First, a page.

The audience for Fantastic Negrito was sparse but those of us there enjoyed his set immensely and were certainly wanting more.
Photos aren’t good because of the camera phone and the bright lights on stage.
Sturgill Simpson is a country and roots singer, who adds a whole lot of rock into his music. As soon as the band got on stage, most of the audience stood. Now my seat wasn’t so great and I couldn’t see. Sometimes they’d sit for a quieter song but for most of his set they were on their feet. Even if I stood, I couldn’t see. That was disappointing but music is to be listened to and that I did. Once again, his band blew me away. It was smaller than the band he had on SNL (the horns were gone) but there was just as much power and energy. He’s another artist who isn’t shy about talking about his alcoholism and his sobriety. He was born in Kentucky, was in the Navy, and worked for Union Pacific Railroad. So, like other Nashville artists before him, he lived a real life before becoming a well-known musician.
Band members are Chuck Bartels (electric bass), Bobby Emmett (organ), and Miles Miller (drums/backing vocals). Most of the songs had long instrumental breaks – sometimes for the intro and other times the outro. (One break went into “Enter Sandman” for a bit.) And sometimes the break was in the middle of the song. It all sent me back to late 60s and 70s when that was the norm. The quieter songs did not have the breaks. Simpson kills on electric and acoustic guitar. But Emmett is the star with his incredibly intricate and ballsy organ playing.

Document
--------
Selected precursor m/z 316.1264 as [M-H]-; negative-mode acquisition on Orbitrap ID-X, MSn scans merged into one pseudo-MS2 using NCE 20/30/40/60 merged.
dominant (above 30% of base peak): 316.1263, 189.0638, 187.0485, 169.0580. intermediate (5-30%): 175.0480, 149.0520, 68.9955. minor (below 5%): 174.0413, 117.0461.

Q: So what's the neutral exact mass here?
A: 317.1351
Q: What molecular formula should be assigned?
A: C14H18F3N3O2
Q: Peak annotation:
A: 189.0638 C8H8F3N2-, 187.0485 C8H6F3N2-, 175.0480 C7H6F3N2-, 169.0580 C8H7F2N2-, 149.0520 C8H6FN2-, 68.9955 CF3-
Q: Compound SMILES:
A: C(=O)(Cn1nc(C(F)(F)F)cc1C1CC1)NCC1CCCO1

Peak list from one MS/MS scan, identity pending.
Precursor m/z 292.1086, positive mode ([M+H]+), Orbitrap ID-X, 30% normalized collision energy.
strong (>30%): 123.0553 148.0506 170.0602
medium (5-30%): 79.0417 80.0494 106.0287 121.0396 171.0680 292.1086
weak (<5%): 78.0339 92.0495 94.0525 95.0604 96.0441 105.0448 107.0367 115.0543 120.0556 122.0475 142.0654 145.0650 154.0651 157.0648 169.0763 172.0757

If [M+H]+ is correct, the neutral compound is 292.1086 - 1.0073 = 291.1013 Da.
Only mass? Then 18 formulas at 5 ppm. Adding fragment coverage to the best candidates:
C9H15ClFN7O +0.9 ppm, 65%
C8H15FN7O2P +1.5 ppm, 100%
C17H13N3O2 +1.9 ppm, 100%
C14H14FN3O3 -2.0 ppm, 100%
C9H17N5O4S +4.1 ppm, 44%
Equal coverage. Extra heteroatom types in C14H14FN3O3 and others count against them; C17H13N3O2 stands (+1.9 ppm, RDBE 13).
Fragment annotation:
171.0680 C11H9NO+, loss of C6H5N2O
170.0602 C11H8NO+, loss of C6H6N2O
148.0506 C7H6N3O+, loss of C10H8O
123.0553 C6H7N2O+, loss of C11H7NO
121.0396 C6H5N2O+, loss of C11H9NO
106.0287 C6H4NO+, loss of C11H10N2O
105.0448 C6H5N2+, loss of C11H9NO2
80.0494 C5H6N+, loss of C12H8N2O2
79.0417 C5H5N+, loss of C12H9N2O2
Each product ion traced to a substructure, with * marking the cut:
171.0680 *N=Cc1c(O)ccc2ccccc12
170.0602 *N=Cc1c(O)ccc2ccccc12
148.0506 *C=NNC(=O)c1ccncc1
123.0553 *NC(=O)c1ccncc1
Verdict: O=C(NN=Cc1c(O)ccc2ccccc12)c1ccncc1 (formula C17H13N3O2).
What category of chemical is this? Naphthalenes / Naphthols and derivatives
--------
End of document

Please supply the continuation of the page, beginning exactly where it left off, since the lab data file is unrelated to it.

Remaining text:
Simpson has that deep southern voice that I love so much. He said that three years ago he’d played at Hill Country BBQ and there were about 20 people in the audience, none of whom were there to see him. And here he was three years later with a sold-out show at Radio City Music Hall. He thanked the audience and said it was all because of us. Simpson seems like a very humble guy, who appreciates what he has. At one point, he thanked us and said he was having a hard night and we were making it better.
The songs were rock, country, blues, funk, a little gospel with the organ thrown into the mix. Because I’ve always been a fan of the slow sad songs, I especially enjoyed Simpson’s solo set on acoustic guitar. “Could You Love Me One More Time,” “Oh Sarah,” and “Long White Line” were all beautifully done and highlights of the solo set. The audience especially enjoyed the honky-tonk of “Life of Sin.”
The band came back on stage and Simpson said that one of the things about playing these big fancy rooms is that they have a curfew. After the boos from the audience, Simpson said, “I don’t make the rules, I just break them. But I worked for the railroad and I was in a union and I have a lot of respect for these guys.” So he wasn’t breaking the rules this night. Most songs were played one into the other to save time and there were just two more songs (one was a Freddie King cover) before they left the stage and did not come back for an encore because it was 10:45pm.
Simpson’s setlist can be found here on setlist.fm.
By Carene Lydia Lopez